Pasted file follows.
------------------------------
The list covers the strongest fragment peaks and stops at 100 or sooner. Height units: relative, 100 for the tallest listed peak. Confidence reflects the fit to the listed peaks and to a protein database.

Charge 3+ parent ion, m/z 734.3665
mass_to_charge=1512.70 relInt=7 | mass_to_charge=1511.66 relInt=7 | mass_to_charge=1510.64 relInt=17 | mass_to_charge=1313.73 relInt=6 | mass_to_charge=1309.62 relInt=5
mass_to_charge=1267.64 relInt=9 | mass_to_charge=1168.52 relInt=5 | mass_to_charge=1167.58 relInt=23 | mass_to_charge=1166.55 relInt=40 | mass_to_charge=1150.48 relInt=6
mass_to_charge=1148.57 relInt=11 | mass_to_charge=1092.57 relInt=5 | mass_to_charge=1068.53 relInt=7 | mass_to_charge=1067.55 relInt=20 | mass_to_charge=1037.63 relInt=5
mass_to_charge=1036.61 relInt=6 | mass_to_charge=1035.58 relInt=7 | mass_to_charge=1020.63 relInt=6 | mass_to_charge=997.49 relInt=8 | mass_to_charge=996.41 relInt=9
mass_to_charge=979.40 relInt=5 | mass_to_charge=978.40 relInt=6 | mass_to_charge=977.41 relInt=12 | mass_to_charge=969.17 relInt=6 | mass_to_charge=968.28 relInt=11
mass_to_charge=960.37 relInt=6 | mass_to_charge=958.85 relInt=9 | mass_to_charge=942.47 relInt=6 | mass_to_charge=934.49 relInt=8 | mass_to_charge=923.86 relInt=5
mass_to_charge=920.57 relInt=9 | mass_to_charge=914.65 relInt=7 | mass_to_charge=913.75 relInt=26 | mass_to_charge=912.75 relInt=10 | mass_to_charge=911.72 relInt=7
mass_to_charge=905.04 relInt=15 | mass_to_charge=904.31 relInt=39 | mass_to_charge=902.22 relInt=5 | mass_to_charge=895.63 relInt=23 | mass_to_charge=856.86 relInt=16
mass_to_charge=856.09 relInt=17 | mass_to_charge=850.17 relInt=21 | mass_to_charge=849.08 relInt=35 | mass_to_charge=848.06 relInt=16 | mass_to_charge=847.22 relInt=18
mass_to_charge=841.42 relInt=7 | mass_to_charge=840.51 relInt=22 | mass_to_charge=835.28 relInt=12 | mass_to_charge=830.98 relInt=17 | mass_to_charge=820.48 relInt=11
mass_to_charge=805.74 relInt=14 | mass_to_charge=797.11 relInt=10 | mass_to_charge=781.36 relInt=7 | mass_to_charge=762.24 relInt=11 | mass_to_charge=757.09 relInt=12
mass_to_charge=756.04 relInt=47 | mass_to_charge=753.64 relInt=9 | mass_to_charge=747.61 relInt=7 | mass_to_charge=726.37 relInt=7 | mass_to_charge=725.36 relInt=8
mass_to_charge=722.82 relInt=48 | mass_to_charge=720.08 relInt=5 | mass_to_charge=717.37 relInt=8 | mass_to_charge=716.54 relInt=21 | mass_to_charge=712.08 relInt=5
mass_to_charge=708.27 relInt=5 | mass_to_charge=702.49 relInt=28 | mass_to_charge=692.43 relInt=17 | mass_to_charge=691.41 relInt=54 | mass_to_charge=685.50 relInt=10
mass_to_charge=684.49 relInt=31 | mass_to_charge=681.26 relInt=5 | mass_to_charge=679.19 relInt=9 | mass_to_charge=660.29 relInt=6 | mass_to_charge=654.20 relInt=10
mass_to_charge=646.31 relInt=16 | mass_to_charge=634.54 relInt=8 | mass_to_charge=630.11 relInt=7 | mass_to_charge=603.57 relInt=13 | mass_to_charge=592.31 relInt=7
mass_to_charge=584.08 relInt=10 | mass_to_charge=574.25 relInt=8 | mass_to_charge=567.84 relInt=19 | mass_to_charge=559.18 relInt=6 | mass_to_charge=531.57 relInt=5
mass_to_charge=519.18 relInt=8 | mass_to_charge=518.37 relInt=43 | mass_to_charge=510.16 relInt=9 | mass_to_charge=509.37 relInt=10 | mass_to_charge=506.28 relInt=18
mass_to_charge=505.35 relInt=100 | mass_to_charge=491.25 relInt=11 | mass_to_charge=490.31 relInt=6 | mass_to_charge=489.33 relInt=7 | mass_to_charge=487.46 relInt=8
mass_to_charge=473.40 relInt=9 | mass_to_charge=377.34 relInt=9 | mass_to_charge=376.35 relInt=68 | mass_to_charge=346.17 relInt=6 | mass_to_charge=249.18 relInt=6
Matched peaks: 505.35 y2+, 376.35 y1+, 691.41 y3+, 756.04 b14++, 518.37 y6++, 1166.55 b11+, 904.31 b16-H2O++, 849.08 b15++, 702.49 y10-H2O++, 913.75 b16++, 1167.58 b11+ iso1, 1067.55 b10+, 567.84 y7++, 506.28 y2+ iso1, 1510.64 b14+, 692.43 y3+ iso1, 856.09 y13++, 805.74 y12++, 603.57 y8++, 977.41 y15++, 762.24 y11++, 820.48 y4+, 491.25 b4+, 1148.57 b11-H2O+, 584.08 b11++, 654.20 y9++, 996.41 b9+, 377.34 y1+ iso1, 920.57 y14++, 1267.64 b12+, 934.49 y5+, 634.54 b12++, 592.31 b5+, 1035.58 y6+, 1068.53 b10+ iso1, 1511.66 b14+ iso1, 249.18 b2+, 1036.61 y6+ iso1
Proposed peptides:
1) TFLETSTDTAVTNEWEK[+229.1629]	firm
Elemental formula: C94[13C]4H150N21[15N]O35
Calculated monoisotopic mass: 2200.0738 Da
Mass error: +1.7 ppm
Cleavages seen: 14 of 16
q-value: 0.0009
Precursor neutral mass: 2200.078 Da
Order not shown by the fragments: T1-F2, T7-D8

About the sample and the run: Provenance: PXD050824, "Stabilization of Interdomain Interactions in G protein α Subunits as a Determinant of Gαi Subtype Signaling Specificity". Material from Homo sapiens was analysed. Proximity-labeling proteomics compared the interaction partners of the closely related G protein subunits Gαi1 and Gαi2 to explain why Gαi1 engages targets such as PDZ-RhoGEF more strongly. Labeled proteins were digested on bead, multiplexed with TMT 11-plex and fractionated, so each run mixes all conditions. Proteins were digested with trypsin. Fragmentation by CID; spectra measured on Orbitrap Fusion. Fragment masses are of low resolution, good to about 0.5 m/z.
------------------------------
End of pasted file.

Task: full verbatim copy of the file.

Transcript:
The list covers the strongest fragment peaks and stops at 100 or sooner. Height units: relative, 100 for the tallest listed peak. Confidence reflects the fit to the listed peaks and to a protein database.

Charge 3+ parent ion, m/z 734.3665
mass_to_charge=1512.70 relInt=7 | mass_to_charge=1511.66 relInt=7 | mass_to_charge=1510.64 relInt=17 | mass_to_charge=1313.73 relInt=6 | mass_to_charge=1309.62 relInt=5
mass_to_charge=1267.64 relInt=9 | mass_to_charge=1168.52 relInt=5 | mass_to_charge=1167.58 relInt=23 | mass_to_charge=1166.55 relInt=40 | mass_to_charge=1150.48 relInt=6
mass_to_charge=1148.57 relInt=11 | mass_to_charge=1092.57 relInt=5 | mass_to_charge=1068.53 relInt=7 | mass_to_charge=1067.55 relInt=20 | mass_to_charge=1037.63 relInt=5
mass_to_charge=1036.61 relInt=6 | mass_to_charge=1035.58 relInt=7 | mass_to_charge=1020.63 relInt=6 | mass_to_charge=997.49 relInt=8 | mass_to_charge=996.41 relInt=9
mass_to_charge=979.40 relInt=5 | mass_to_charge=978.40 relInt=6 | mass_to_charge=977.41 relInt=12 | mass_to_charge=969.17 relInt=6 | mass_to_charge=968.28 relInt=11
mass_to_charge=960.37 relInt=6 | mass_to_charge=958.85 relInt=9 | mass_to_charge=942.47 relInt=6 | mass_to_charge=934.49 relInt=8 | mass_to_charge=923.86 relInt=5
mass_to_charge=920.57 relInt=9 | mass_to_charge=914.65 relInt=7 | mass_to_charge=913.75 relInt=26 | mass_to_charge=912.75 relInt=10 | mass_to_charge=911.72 relInt=7
mass_to_charge=905.04 relInt=15 | mass_to_charge=904.31 relInt=39 | mass_to_charge=902.22 relInt=5 | mass_to_charge=895.63 relInt=23 | mass_to_charge=856.86 relInt=16
mass_to_charge=856.09 relInt=17 | mass_to_charge=850.17 relInt=21 | mass_to_charge=849.08 relInt=35 | mass_to_charge=848.06 relInt=16 | mass_to_charge=847.22 relInt=18
mass_to_charge=841.42 relInt=7 | mass_to_charge=840.51 relInt=22 | mass_to_charge=835.28 relInt=12 | mass_to_charge=830.98 relInt=17 | mass_to_charge=820.48 relInt=11
mass_to_charge=805.74 relInt=14 | mass_to_charge=797.11 relInt=10 | mass_to_charge=781.36 relInt=7 | mass_to_charge=762.24 relInt=11 | mass_to_charge=757.09 relInt=12
mass_to_charge=756.04 relInt=47 | mass_to_charge=753.64 relInt=9 | mass_to_charge=747.61 relInt=7 | mass_to_charge=726.37 relInt=7 | mass_to_charge=725.36 relInt=8
mass_to_charge=722.82 relInt=48 | mass_to_charge=720.08 relInt=5 | mass_to_charge=717.37 relInt=8 | mass_to_charge=716.54 relInt=21 | mass_to_charge=712.08 relInt=5
mass_to_charge=708.27 relInt=5 | mass_to_charge=702.49 relInt=28 | mass_to_charge=692.43 relInt=17 | mass_to_charge=691.41 relInt=54 | mass_to_charge=685.50 relInt=10
mass_to_charge=684.49 relInt=31 | mass_to_charge=681.26 relInt=5 | mass_to_charge=679.19 relInt=9 | mass_to_charge=660.29 relInt=6 | mass_to_charge=654.20 relInt=10
mass_to_charge=646.31 relInt=16 | mass_to_charge=634.54 relInt=8 | mass_to_charge=630.11 relInt=7 | mass_to_charge=603.57 relInt=13 | mass_to_charge=592.31 relInt=7
mass_to_charge=584.08 relInt=10 | mass_to_charge=574.25 relInt=8 | mass_to_charge=567.84 relInt=19 | mass_to_charge=559.18 relInt=6 | mass_to_charge=531.57 relInt=5
mass_to_charge=519.18 relInt=8 | mass_to_charge=518.37 relInt=43 | mass_to_charge=510.16 relInt=9 | mass_to_charge=509.37 relInt=10 | mass_to_charge=506.28 relInt=18
mass_to_charge=505.35 relInt=100 | mass_to_charge=491.25 relInt=11 | mass_to_charge=490.31 relInt=6 | mass_to_charge=489.33 relInt=7 | mass_to_charge=487.46 relInt=8
mass_to_charge=473.40 relInt=9 | mass_to_charge=377.34 relInt=9 | mass_to_charge=376.35 relInt=68 | mass_to_charge=346.17 relInt=6 | mass_to_charge=249.18 relInt=6
Matched peaks: 505.35 y2+, 376.35 y1+, 691.41 y3+, 756.04 b14++, 518.37 y6++, 1166.55 b11+, 904.31 b16-H2O++, 849.08 b15++, 702.49 y10-H2O++, 913.75 b16++, 1167.58 b11+ iso1, 1067.55 b10+, 567.84 y7++, 506.28 y2+ iso1, 1510.64 b14+, 692.43 y3+ iso1, 856.09 y13++, 805.74 y12++, 603.57 y8++, 977.41 y15++, 762.24 y11++, 820.48 y4+, 491.25 b4+, 1148.57 b11-H2O+, 584.08 b11++, 654.20 y9++, 996.41 b9+, 377.34 y1+ iso1, 920.57 y14++, 1267.64 b12+, 934.49 y5+, 634.54 b12++, 592.31 b5+, 1035.58 y6+, 1068.53 b10+ iso1, 1511.66 b14+ iso1, 249.18 b2+, 1036.61 y6+ iso1
Proposed peptides:
1) TFLETSTDTAVTNEWEK[+229.1629]	firm
Elemental formula: C94[13C]4H150N21[15N]O35
Calculated monoisotopic mass: 2200.0738 Da
Mass error: +1.7 ppm
Cleavages seen: 14 of 16
q-value: 0.0009
Precursor neutral mass: 2200.078 Da
Order not shown by the fragments: T1-F2, T7-D8

About the sample and the run: Provenance: PXD050824, "Stabilization of Interdomain Interactions in G protein α Subunits as a Determinant of Gαi Subtype Signaling Specificity". Material from Homo sapiens was analysed. Proximity-labeling proteomics compared the interaction partners of the closely related G protein subunits Gαi1 and Gαi2 to explain why Gαi1 engages targets such as PDZ-RhoGEF more strongly. Labeled proteins were digested on bead, multiplexed with TMT 11-plex and fractionated, so each run mixes all conditions. Proteins were digested with trypsin. Fragmentation by CID; spectra measured on Orbitrap Fusion. Fragment masses are of low resolution, good to about 0.5 m/z.